Saint Peter, MN
Have you ever woken up to get the blues
Were you ever so depressed as today when you saw the news
‘Cause at night I wonder “why aren’t they alive”
Unable to sleep, I need the answer to arrive
Times like these, our future seems bleak,
Staring at the ceiling, answers I seek.
I know, that when we come together we can brave any storm
We will not let this be the norm.
Now is when we take to the streets
This is how we bring about peace.
United and unbreaking this journey will be painstaking,
But we know it is one worth making
As one we march towards a better tomorrow
We shall build one not filled with such sorrow
Tonight is the time to thank God we are alive
Tomorrow we may not have that chance
You have to be bold,
You have to remove your blindfold.
A welcome view awaits you
A thousand beams of love have broken through.
“I’ve grown up seeing “the deadliest mass shooting” flash across the TV every few years. Virginia Tech, Sandy Hook, The Pulse, Las Vegas. When driving through Connecticut recently, my family drove past an exit ramp with a sign pointing toward Newtown. Upon seeing this sign my father began to weep, his hand shot out and grasped mine tightly, as if he were trying to stop it from bleeding. In that moment, I realized several things: first, that the emotional wounds of these shootings are deep and still very real; and second, that my father’s response stems from the same emotions many had upon hearing what had happened in Sandy Hook, only their responses were significantly different. Whereas my father held me close, others bought a gun out of fear. And so, so many people simply did nothing.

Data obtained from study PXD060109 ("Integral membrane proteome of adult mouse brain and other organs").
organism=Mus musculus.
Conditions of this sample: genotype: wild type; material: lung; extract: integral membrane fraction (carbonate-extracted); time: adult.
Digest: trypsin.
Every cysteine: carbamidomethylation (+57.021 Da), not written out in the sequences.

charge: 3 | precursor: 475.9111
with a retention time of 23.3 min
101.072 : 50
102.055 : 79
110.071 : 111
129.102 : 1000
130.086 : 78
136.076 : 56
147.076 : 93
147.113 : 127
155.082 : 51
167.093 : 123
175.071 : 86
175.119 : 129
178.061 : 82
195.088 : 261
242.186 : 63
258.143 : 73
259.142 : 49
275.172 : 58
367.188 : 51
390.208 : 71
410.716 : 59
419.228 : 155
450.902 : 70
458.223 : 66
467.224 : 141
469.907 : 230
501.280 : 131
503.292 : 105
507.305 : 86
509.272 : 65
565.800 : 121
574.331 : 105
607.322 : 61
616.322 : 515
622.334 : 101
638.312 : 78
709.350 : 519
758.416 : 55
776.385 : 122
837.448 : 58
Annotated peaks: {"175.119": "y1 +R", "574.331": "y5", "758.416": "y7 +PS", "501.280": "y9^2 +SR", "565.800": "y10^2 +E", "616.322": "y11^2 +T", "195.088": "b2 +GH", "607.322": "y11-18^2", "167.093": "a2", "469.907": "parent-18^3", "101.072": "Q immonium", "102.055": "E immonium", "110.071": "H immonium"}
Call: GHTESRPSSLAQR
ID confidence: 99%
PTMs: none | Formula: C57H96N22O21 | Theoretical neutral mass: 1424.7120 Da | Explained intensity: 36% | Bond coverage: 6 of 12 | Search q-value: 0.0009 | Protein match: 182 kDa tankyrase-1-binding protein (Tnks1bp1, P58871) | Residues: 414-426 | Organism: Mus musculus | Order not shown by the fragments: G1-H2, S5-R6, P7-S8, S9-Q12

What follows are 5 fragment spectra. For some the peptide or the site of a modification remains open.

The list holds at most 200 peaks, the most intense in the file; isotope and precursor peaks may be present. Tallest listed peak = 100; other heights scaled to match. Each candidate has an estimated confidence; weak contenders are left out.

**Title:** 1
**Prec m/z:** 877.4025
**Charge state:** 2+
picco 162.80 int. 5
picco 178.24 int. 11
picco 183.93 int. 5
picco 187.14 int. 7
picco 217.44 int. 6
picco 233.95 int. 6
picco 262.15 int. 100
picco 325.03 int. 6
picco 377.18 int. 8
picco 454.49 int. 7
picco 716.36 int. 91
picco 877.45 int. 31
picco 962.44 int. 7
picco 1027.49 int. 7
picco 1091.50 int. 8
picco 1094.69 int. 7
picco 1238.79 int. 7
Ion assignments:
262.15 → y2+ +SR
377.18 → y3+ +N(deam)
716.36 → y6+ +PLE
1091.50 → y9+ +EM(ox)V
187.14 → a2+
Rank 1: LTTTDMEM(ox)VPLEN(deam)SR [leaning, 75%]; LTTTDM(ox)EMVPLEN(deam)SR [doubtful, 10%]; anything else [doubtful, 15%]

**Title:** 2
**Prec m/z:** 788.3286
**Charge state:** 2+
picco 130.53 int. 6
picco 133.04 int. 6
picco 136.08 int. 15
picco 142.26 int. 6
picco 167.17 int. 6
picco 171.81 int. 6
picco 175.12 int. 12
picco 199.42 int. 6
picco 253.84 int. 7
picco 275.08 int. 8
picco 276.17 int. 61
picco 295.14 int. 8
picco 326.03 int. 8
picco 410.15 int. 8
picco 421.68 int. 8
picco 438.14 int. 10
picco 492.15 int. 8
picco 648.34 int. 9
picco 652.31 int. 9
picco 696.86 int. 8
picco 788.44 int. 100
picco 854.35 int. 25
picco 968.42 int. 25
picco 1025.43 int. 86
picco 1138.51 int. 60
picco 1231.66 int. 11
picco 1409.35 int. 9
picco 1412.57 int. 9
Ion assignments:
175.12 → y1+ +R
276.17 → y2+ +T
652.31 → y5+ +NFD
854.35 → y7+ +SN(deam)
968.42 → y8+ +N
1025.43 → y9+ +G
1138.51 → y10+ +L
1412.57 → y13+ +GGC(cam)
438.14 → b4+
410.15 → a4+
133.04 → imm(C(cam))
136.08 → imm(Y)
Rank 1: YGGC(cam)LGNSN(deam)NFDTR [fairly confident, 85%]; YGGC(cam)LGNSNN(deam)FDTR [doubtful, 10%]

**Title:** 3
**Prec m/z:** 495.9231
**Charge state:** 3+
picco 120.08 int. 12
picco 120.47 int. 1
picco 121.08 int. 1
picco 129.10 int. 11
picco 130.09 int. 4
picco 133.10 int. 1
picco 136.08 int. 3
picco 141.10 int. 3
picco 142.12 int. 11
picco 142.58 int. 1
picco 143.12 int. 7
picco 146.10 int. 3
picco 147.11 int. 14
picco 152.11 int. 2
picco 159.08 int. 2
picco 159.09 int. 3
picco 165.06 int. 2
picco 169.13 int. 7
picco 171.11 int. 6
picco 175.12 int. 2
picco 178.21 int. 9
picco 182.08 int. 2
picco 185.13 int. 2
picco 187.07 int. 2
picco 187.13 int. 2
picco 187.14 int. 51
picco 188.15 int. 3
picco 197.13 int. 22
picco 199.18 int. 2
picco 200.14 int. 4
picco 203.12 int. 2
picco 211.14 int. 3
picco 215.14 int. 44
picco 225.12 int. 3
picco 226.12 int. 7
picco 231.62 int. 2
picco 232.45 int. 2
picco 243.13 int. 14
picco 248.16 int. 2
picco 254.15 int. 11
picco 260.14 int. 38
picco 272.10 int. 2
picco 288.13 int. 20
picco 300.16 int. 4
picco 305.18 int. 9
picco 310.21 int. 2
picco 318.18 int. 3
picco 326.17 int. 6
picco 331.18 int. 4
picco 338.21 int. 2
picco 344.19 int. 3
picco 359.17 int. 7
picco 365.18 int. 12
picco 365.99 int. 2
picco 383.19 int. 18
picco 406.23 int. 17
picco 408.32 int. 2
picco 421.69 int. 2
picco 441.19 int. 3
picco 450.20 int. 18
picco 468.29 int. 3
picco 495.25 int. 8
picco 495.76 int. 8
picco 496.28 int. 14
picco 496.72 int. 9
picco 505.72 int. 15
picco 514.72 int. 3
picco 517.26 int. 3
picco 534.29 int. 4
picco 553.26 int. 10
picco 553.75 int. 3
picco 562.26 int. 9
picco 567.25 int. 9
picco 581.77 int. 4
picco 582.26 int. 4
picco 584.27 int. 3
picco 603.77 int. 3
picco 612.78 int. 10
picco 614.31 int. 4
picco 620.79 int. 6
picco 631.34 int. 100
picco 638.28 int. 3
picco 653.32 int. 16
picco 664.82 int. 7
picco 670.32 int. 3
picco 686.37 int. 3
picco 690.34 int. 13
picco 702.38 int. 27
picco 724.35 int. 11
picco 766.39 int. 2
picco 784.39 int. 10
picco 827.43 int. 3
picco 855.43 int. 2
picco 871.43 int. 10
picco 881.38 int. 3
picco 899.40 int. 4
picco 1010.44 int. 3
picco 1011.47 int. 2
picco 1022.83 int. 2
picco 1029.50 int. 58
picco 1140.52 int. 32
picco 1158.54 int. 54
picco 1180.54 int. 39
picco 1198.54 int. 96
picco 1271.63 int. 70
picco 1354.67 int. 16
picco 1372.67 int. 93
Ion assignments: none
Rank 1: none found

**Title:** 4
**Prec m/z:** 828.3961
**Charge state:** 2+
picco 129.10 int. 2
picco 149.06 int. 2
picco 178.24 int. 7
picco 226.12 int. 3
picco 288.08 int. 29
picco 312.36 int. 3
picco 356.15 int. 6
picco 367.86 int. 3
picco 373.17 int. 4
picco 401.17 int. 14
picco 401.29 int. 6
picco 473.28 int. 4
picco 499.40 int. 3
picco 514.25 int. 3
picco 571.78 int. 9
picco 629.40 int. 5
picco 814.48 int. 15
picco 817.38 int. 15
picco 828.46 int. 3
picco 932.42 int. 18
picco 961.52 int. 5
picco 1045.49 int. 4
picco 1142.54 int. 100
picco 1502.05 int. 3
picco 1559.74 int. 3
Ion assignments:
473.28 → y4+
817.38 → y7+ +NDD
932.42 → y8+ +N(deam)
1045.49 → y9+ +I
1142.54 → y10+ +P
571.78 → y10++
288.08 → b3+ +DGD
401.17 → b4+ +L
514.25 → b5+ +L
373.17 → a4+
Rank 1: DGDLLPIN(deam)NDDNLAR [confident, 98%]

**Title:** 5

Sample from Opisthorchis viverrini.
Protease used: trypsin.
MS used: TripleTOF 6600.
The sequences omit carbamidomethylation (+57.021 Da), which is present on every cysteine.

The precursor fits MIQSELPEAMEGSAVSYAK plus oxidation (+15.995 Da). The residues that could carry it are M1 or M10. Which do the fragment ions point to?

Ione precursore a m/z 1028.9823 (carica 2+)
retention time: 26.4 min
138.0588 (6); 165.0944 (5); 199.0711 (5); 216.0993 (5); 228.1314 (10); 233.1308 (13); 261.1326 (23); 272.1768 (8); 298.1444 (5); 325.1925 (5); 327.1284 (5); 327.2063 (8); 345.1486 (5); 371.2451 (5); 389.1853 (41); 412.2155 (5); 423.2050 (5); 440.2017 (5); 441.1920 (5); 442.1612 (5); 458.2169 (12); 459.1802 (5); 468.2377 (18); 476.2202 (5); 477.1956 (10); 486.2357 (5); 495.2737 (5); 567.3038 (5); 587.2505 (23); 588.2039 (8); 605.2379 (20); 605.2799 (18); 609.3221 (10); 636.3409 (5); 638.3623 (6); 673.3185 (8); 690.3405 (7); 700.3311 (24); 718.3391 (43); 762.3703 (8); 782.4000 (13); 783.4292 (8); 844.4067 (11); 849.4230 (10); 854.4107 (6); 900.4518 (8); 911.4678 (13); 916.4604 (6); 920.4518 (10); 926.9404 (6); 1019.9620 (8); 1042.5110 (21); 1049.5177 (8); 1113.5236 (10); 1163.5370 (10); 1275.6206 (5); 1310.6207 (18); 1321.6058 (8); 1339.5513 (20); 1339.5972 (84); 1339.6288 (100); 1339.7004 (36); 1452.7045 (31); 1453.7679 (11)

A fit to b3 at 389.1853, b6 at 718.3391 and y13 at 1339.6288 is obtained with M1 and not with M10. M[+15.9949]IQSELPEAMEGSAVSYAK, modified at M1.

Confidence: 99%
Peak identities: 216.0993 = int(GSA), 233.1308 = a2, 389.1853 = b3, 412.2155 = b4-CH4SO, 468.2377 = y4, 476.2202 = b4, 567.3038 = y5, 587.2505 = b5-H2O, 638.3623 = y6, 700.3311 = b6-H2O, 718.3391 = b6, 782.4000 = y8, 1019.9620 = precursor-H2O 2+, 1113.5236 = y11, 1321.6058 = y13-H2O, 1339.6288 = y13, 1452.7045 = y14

The notion that more guns will equal fewer deaths is naive. But my point isn’t to champion a specific response to gun violence; rather, it’s that we all have to respond somehow. We can’t just keep doing nothing. It’s hard for me to understand why anyone would commit such acts of terror or why some people’s response wouldn’t be that of love and restrictions, so, I looked back on my own life to find answers.
Throughout my life, I’ve had multiple opportunities to add my voice to the call for change in the world. I’ve marched the streets of downtown St. Paul to the Minnesota state capitol for the climate and Black, Native, and Hispanic lives. I’ve wanted to dedicate my life to fostering the kind of change our world needs. In this spirit, I did what I could: I created, and I loved: I wrote a poem that I believe shows some hope for the future.”